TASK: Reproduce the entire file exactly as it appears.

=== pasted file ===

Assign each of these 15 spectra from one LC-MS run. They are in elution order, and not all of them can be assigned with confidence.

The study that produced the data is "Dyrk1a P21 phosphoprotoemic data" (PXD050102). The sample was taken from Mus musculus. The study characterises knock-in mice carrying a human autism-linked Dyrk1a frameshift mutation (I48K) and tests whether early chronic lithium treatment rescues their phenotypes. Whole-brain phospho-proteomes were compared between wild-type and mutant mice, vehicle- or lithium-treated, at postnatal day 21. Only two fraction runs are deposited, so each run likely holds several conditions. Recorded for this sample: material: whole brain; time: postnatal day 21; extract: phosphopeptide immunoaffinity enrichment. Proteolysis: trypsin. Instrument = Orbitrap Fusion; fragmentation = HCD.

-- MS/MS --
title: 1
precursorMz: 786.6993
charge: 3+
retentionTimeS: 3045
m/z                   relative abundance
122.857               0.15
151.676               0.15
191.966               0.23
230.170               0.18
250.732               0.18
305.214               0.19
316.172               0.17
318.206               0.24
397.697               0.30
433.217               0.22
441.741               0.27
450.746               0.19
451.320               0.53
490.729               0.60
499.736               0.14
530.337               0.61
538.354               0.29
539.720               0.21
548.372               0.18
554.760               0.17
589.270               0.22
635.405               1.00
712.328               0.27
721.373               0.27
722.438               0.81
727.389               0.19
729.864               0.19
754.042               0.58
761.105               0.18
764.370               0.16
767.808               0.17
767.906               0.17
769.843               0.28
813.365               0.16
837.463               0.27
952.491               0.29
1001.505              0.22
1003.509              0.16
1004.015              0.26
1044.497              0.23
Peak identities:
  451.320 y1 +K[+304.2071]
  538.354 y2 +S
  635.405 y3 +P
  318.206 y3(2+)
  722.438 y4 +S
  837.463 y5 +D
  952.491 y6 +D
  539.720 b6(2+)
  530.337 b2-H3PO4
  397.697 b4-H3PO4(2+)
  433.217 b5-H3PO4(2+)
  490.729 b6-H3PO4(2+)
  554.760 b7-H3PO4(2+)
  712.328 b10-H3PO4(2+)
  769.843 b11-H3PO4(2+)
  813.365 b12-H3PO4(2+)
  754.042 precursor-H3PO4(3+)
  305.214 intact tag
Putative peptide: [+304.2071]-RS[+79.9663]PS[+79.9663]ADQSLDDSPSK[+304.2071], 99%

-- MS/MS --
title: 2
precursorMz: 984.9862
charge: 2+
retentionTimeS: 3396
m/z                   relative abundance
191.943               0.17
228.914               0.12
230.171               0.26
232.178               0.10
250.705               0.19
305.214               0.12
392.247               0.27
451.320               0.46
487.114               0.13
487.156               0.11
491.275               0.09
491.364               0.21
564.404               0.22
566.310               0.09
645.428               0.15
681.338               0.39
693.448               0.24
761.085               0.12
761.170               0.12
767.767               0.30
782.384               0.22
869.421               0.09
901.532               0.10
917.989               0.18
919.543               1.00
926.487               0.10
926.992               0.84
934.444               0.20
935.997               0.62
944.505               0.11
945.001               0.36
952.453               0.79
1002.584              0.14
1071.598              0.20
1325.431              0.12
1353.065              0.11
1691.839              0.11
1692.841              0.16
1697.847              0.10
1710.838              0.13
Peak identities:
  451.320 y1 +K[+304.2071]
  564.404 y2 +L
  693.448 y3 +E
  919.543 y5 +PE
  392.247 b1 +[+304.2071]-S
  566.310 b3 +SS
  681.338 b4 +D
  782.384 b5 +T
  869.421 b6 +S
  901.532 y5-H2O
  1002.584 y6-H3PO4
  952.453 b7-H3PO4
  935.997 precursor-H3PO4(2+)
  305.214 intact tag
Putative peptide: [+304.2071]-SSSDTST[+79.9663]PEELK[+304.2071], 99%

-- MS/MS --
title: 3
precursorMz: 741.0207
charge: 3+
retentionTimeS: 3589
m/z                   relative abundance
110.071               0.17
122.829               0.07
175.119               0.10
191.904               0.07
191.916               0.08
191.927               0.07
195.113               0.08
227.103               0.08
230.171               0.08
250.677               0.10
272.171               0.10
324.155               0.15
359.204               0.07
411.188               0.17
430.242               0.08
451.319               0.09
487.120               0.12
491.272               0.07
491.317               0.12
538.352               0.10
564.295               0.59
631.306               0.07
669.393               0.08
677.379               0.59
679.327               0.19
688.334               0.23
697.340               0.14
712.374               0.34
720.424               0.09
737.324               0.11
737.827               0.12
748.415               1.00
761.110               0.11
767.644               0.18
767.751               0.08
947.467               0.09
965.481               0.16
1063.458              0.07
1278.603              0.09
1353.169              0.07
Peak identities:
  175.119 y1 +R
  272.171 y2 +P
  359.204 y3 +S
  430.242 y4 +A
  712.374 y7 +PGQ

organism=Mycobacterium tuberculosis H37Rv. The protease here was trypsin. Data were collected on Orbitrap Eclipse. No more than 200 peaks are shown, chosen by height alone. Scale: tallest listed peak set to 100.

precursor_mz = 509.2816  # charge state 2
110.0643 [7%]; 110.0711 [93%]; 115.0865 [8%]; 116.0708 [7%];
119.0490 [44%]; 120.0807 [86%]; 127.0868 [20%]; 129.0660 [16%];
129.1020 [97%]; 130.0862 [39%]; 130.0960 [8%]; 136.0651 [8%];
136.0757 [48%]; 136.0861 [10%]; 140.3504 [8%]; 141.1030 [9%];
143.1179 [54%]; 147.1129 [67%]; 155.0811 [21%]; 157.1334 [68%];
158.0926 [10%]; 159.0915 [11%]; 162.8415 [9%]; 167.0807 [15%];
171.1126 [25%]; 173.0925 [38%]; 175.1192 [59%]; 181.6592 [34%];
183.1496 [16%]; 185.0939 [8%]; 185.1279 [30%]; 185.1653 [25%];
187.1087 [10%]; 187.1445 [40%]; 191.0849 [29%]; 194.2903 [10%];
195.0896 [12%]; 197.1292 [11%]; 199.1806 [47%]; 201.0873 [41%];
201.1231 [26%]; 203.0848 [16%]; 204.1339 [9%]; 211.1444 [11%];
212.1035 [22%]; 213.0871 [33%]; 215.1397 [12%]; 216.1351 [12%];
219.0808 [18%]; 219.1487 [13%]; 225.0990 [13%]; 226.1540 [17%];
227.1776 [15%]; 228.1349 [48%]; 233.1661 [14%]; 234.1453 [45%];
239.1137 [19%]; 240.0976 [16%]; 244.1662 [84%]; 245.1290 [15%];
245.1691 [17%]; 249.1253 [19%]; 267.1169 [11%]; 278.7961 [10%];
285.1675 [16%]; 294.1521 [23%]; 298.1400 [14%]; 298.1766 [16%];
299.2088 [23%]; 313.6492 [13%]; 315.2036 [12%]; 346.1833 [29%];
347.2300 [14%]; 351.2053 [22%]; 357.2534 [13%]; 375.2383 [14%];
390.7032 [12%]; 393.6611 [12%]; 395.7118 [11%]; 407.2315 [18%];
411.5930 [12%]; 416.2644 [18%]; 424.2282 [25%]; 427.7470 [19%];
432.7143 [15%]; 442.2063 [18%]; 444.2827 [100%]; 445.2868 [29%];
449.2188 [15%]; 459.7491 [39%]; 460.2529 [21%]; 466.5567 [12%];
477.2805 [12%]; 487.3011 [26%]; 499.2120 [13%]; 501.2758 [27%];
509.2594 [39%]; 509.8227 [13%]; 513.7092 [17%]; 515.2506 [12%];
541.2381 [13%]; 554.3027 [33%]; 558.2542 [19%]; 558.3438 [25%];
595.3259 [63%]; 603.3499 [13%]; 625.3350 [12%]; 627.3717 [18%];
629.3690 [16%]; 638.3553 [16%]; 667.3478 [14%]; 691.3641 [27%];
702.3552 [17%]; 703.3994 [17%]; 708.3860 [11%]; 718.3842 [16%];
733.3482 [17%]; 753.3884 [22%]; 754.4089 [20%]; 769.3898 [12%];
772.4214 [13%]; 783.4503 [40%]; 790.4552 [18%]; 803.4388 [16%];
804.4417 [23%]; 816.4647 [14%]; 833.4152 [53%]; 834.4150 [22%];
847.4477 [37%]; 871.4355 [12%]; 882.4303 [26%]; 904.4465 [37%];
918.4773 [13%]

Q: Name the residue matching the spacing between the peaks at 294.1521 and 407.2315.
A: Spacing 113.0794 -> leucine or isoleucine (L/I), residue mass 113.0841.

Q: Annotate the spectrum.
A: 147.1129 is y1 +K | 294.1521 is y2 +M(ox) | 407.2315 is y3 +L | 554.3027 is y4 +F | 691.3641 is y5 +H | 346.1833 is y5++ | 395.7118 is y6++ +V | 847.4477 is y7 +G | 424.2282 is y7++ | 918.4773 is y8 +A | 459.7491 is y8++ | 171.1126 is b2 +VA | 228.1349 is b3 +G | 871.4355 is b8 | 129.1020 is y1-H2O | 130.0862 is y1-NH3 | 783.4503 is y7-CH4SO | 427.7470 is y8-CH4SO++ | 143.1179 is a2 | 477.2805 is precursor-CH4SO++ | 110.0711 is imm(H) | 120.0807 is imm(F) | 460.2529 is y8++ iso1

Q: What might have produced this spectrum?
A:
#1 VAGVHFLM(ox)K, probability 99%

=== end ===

Assign each of these 15 spectra from one LC-MS run. They are in elution order, and not all of them can be assigned with confidence.

The study that produced the data is "Dyrk1a P21 phosphoprotoemic data" (PXD050102). The sample was taken from Mus musculus. The study characterises knock-in mice carrying a human autism-linked Dyrk1a frameshift mutation (I48K) and tests whether early chronic lithium treatment rescues their phenotypes. Whole-brain phospho-proteomes were compared between wild-type and mutant mice, vehicle- or lithium-treated, at postnatal day 21. Only two fraction runs are deposited, so each run likely holds several conditions. Recorded for this sample: material: whole brain; time: postnatal day 21; extract: phosphopeptide immunoaffinity enrichment. Proteolysis: trypsin. Instrument = Orbitrap Fusion; fragmentation = HCD.

-- MS/MS --
title: 1
precursorMz: 786.6993
charge: 3+
retentionTimeS: 3045
m/z                   relative abundance
122.857               0.15
151.676               0.15
191.966               0.23
230.170               0.18
250.732               0.18
305.214               0.19
316.172               0.17
318.206               0.24
397.697               0.30
433.217               0.22
441.741               0.27
450.746               0.19
451.320               0.53
490.729               0.60
499.736               0.14
530.337               0.61
538.354               0.29
539.720               0.21
548.372               0.18
554.760               0.17
589.270               0.22
635.405               1.00
712.328               0.27
721.373               0.27
722.438               0.81
727.389               0.19
729.864               0.19
754.042               0.58
761.105               0.18
764.370               0.16
767.808               0.17
767.906               0.17
769.843               0.28
813.365               0.16
837.463               0.27
952.491               0.29
1001.505              0.22
1003.509              0.16
1004.015              0.26
1044.497              0.23
Peak identities:
  451.320 y1 +K[+304.2071]
  538.354 y2 +S
  635.405 y3 +P
  318.206 y3(2+)
  722.438 y4 +S
  837.463 y5 +D
  952.491 y6 +D
  539.720 b6(2+)
  530.337 b2-H3PO4
  397.697 b4-H3PO4(2+)
  433.217 b5-H3PO4(2+)
  490.729 b6-H3PO4(2+)
  554.760 b7-H3PO4(2+)
  712.328 b10-H3PO4(2+)
  769.843 b11-H3PO4(2+)
  813.365 b12-H3PO4(2+)
  754.042 precursor-H3PO4(3+)
  305.214 intact tag
Putative peptide: [+304.2071]-RS[+79.9663]PS[+79.9663]ADQSLDDSPSK[+304.2071], 99%

-- MS/MS --
title: 2
precursorMz: 984.9862
charge: 2+
retentionTimeS: 3396
m/z                   relative abundance
191.943               0.17
228.914               0.12
230.171               0.26
232.178               0.10
250.705               0.19
305.214               0.12
392.247               0.27
451.320               0.46
487.114               0.13
487.156               0.11
491.275               0.09
491.364               0.21
564.404               0.22
566.310               0.09
645.428               0.15
681.338               0.39
693.448               0.24
761.085               0.12
761.170               0.12
767.767               0.30
782.384               0.22
869.421               0.09
901.532               0.10
917.989               0.18
919.543               1.00
926.487               0.10
926.992               0.84
934.444               0.20
935.997               0.62
944.505               0.11
945.001               0.36
952.453               0.79
1002.584              0.14
1071.598              0.20
1325.431              0.12
1353.065              0.11
1691.839              0.11
1692.841              0.16
1697.847              0.10
1710.838              0.13
Peak identities:
  451.320 y1 +K[+304.2071]
  564.404 y2 +L
  693.448 y3 +E
  919.543 y5 +PE
  392.247 b1 +[+304.2071]-S
  566.310 b3 +SS
  681.338 b4 +D
  782.384 b5 +T
  869.421 b6 +S
  901.532 y5-H2O
  1002.584 y6-H3PO4
  952.453 b7-H3PO4
  935.997 precursor-H3PO4(2+)
  305.214 intact tag
Putative peptide: [+304.2071]-SSSDTST[+79.9663]PEELK[+304.2071], 99%

-- MS/MS --
title: 3
precursorMz: 741.0207
charge: 3+
retentionTimeS: 3589
m/z                   relative abundance
110.071               0.17
122.829               0.07
175.119               0.10
191.904               0.07
191.916               0.08
191.927               0.07
195.113               0.08
227.103               0.08
230.171               0.08
250.677               0.10
272.171               0.10
324.155               0.15
359.204               0.07
411.188               0.17
430.242               0.08
451.319               0.09
487.120               0.12
491.272               0.07
491.317               0.12
538.352               0.10
564.295               0.59
631.306               0.07
669.393               0.08
677.379               0.59
679.327               0.19
688.334               0.23
697.340               0.14
712.374               0.34
720.424               0.09
737.324               0.11
737.827               0.12
748.415               1.00
761.110               0.11
767.644               0.18
767.751               0.08
947.467               0.09
965.481               0.16
1063.458              0.07
1278.603              0.09
1353.169              0.07
Peak identities:
  175.119 y1 +R
  272.171 y2 +P
  359.204 y3 +S
  430.242 y4 +A
  712.374 y7 +PGQ

organism=Mycobacterium tuberculosis H37Rv. The protease here was trypsin. Data were collected on Orbitrap Eclipse. No more than 200 peaks are shown, chosen by height alone. Scale: tallest listed peak set to 100.

precursor_mz = 509.2816  # charge state 2
110.0643 [7%]; 110.0711 [93%]; 115.0865 [8%]; 116.0708 [7%];
119.0490 [44%]; 120.0807 [86%]; 127.0868 [20%]; 129.0660 [16%];
129.1020 [97%]; 130.0862 [39%]; 130.0960 [8%]; 136.0651 [8%];
136.0757 [48%]; 136.0861 [10%]; 140.3504 [8%]; 141.1030 [9%];
143.1179 [54%]; 147.1129 [67%]; 155.0811 [21%]; 157.1334 [68%];
158.0926 [10%]; 159.0915 [11%]; 162.8415 [9%]; 167.0807 [15%];
171.1126 [25%]; 173.0925 [38%]; 175.1192 [59%]; 181.6592 [34%];
183.1496 [16%]; 185.0939 [8%]; 185.1279 [30%]; 185.1653 [25%];
187.1087 [10%]; 187.1445 [40%]; 191.0849 [29%]; 194.2903 [10%];
195.0896 [12%]; 197.1292 [11%]; 199.1806 [47%]; 201.0873 [41%];
201.1231 [26%]; 203.0848 [16%]; 204.1339 [9%]; 211.1444 [11%];
212.1035 [22%]; 213.0871 [33%]; 215.1397 [12%]; 216.1351 [12%];
219.0808 [18%]; 219.1487 [13%]; 225.0990 [13%]; 226.1540 [17%];
227.1776 [15%]; 228.1349 [48%]; 233.1661 [14%]; 234.1453 [45%];
239.1137 [19%]; 240.0976 [16%]; 244.1662 [84%]; 245.1290 [15%];
245.1691 [17%]; 249.1253 [19%]; 267.1169 [11%]; 278.7961 [10%];
285.1675 [16%]; 294.1521 [23%]; 298.1400 [14%]; 298.1766 [16%];
299.2088 [23%]; 313.6492 [13%]; 315.2036 [12%]; 346.1833 [29%];
347.2300 [14%]; 351.2053 [22%]; 357.2534 [13%]; 375.2383 [14%];
390.7032 [12%]; 393.6611 [12%]; 395.7118 [11%]; 407.2315 [18%];
411.5930 [12%]; 416.2644 [18%]; 424.2282 [25%]; 427.7470 [19%];
432.7143 [15%]; 442.2063 [18%]; 444.2827 [100%]; 445.2868 [29%];
449.2188 [15%]; 459.7491 [39%]; 460.2529 [21%]; 466.5567 [12%];
477.2805 [12%]; 487.3011 [26%]; 499.2120 [13%]; 501.2758 [27%];
509.2594 [39%]; 509.8227 [13%]; 513.7092 [17%]; 515.2506 [12%];
541.2381 [13%]; 554.3027 [33%]; 558.2542 [19%]; 558.3438 [25%];
595.3259 [63%]; 603.3499 [13%]; 625.3350 [12%]; 627.3717 [18%];
629.3690 [16%]; 638.3553 [16%]; 667.3478 [14%]; 691.3641 [27%];
702.3552 [17%]; 703.3994 [17%]; 708.3860 [11%]; 718.3842 [16%];
733.3482 [17%]; 753.3884 [22%]; 754.4089 [20%]; 769.3898 [12%];
772.4214 [13%]; 783.4503 [40%]; 790.4552 [18%]; 803.4388 [16%];
804.4417 [23%]; 816.4647 [14%]; 833.4152 [53%]; 834.4150 [22%];
847.4477 [37%]; 871.4355 [12%]; 882.4303 [26%]; 904.4465 [37%];
918.4773 [13%]

Q: Name the residue matching the spacing between the peaks at 294.1521 and 407.2315.
A: Spacing 113.0794 -> leucine or isoleucine (L/I), residue mass 113.0841.

Q: Annotate the spectrum.
A: 147.1129 is y1 +K | 294.1521 is y2 +M(ox) | 407.2315 is y3 +L | 554.3027 is y4 +F | 691.3641 is y5 +H | 346.1833 is y5++ | 395.7118 is y6++ +V | 847.4477 is y7 +G | 424.2282 is y7++ | 918.4773 is y8 +A | 459.7491 is y8++ | 171.1126 is b2 +VA | 228.1349 is b3 +G | 871.4355 is b8 | 129.1020 is y1-H2O | 130.0862 is y1-NH3 | 783.4503 is y7-CH4SO | 427.7470 is y8-CH4SO++ | 143.1179 is a2 | 477.2805 is precursor-CH4SO++ | 110.0711 is imm(H) | 120.0807 is imm(F) | 460.2529 is y8++ iso1

Q: What might have produced this spectrum?
A:
#1 VAGVHFLM(ox)K, probability 99%